The Knock Out rose has become amazingly popular over the past 10 years. This rose has singlehandedly changed the market for roses since its introduction and has ushered in a whole new way to look at roses and use them in our landscapes.
Its outstanding characteristics are well documented – excellent disease resistance, more frequent reblooming, showy clusters of single flowers, dark green attractive foliage and a shrubby growth habit that works well in the landscape. Knock Out roses, along with many other excellent rose varieties in the landscape rose and old garden rose categories, tend to be used in landscape plantings like any other shrub. And they play that role very well.
These plants are remarkably resilient in a landscape. You will, however, see black spot and yellowing leaves on occasion. And powdery mildew may show up during ideal weather conditions. As a result, gardeners complain that they thought Knock Out roses did not get foliar diseases.
These roses, however, are resistant, not immune, to diseases. That means when more susceptible rose varieties are having major disease problems, you will tend to see fewer disease problems on more resistant types, like Knock Outs. But under hot, humid, rainy weather conditions, even resistant rose varieties will show spotting and yellowing leaves. But the plants will recover and be fine without fungicide treatments.
Once established, they are remarkably resilient and drought tolerant. Notice the Knock Out roses thriving around gas stations. They do not need or want to be pampered.
One issue, however, is size. Many people purchase this plant with a tag that indicates the mature size at about 4 feet tall and wide. In fact, they can easily grow to 6 feet by 6 feet or more. The good news is that pruning them is not difficult and, done about twice a year, will help keep your bushes more compact.
Like all everblooming roses we grow in Louisiana – including hybrid tea, grandiflora, floribunda, China, noisette, tea, Bourbon, landscape roses, miniature roses and others – Knock Out roses should receive two major prunings a year.
Use sharp bypass-type hand pruners when pruning roses. They make clean cuts and minimize damage to the stems. Wear a sturdy pair of leather gloves and long sleeves because no matter how careful you are, thorny roses can painfully puncture or scratch your hands and arms. If you need to cut canes larger than one-half inch in diameter, you should use loppers.
The first pruning is done anytime from late January to mid-February. Pruning any later will delay the outstanding spring and summer flowering. There is no set way to prune a Knock Out rose – or other landscape roses. It depends entirely on the desires of the gardener and the situation.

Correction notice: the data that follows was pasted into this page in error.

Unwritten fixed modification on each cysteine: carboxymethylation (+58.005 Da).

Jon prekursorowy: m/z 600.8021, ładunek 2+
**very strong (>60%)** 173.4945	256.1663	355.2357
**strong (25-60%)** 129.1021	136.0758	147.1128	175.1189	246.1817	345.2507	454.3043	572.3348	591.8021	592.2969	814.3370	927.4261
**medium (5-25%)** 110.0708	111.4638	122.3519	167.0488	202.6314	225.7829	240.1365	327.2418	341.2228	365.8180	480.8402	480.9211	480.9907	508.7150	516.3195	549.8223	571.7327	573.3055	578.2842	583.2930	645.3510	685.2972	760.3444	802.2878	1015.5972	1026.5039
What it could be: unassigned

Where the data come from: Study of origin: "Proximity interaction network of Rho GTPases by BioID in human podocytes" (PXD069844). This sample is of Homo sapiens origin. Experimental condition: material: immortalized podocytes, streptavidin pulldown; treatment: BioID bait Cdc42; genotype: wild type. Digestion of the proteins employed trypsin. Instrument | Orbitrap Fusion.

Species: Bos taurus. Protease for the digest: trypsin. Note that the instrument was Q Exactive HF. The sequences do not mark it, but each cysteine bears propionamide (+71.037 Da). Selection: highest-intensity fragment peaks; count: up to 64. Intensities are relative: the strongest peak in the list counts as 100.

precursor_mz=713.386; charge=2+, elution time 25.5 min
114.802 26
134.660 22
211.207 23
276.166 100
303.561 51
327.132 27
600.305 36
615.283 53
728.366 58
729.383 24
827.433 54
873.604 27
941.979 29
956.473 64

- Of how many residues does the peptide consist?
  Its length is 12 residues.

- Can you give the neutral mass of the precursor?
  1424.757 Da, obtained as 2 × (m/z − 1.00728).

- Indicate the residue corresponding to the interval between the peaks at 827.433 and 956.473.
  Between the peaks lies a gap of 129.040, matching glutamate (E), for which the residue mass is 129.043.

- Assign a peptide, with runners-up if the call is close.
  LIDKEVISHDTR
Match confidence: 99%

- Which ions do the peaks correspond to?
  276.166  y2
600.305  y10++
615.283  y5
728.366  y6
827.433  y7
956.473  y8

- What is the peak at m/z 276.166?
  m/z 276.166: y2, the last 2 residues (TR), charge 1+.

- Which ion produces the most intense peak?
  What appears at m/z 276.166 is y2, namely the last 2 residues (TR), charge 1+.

If you want your plant to grow large to form a screen, you would do only light pruning and cut out any dead wood.
In a situation where the bushes have grown too large, decide what size they need to be for the location. Cut the bushes back about 1 foot shorter than you want them to be (within reason, you should not cut them back shorter than 2 feet tall). A general recommendation for the late-winter/early spring pruning is to reduce the height of a bush by about one-half to one-third.
You may do this even if the shrubs are sending out new growth. If the winter is really mild, they may even be producing some flowers. But you still prune. Put any flowers you cut off in a vase indoors to enjoy. Try to shorten canes back to a leaf or dormant bud, but you don’t have to be too picky. I’ve heard of extensive plantings being pruned successfully with electric hedge trimmers. Cutting back these roses stimulates vigorous new growth and likely improves flowering. Fertilize the bushes in March.
We do not prune back roses hard during summer. They are stressed by the intense heat of June, July and August, when you will typically notice flowers are smaller and not as pretty. Where size control is needed, however, it is possible to manage the size of rose bushes to some degree during the summer when removing faded flowers – called deadheading.
Typically, when we deadhead we make the cut just above the five-leaflet leaf closest to the flower cluster or the first five-leaflet leaf you come to as you move down the stem from the cluster of flowers. To control size during summer, however, you may cut back to just above a leaf farther down the stem – down about 6 to 8 inches below the faded flowers – when you deadhead.
Another opportunity to cut the bushes back arrives now in late August to early September. Again, you don’t have to be too fussy about this. This pruning is not as severe as the late-winter pruning. Plants are generally cut back by about one-third their height, more or less, depending on how much control is needed. Don’t forget to remove any dead canes when you cut the bushes back. Fertilize the bushes immediately after this pruning.
Dan Gill is a horticulturist with the LSU AgCenter. He can be reached at DGill@agcenter.lsu.edu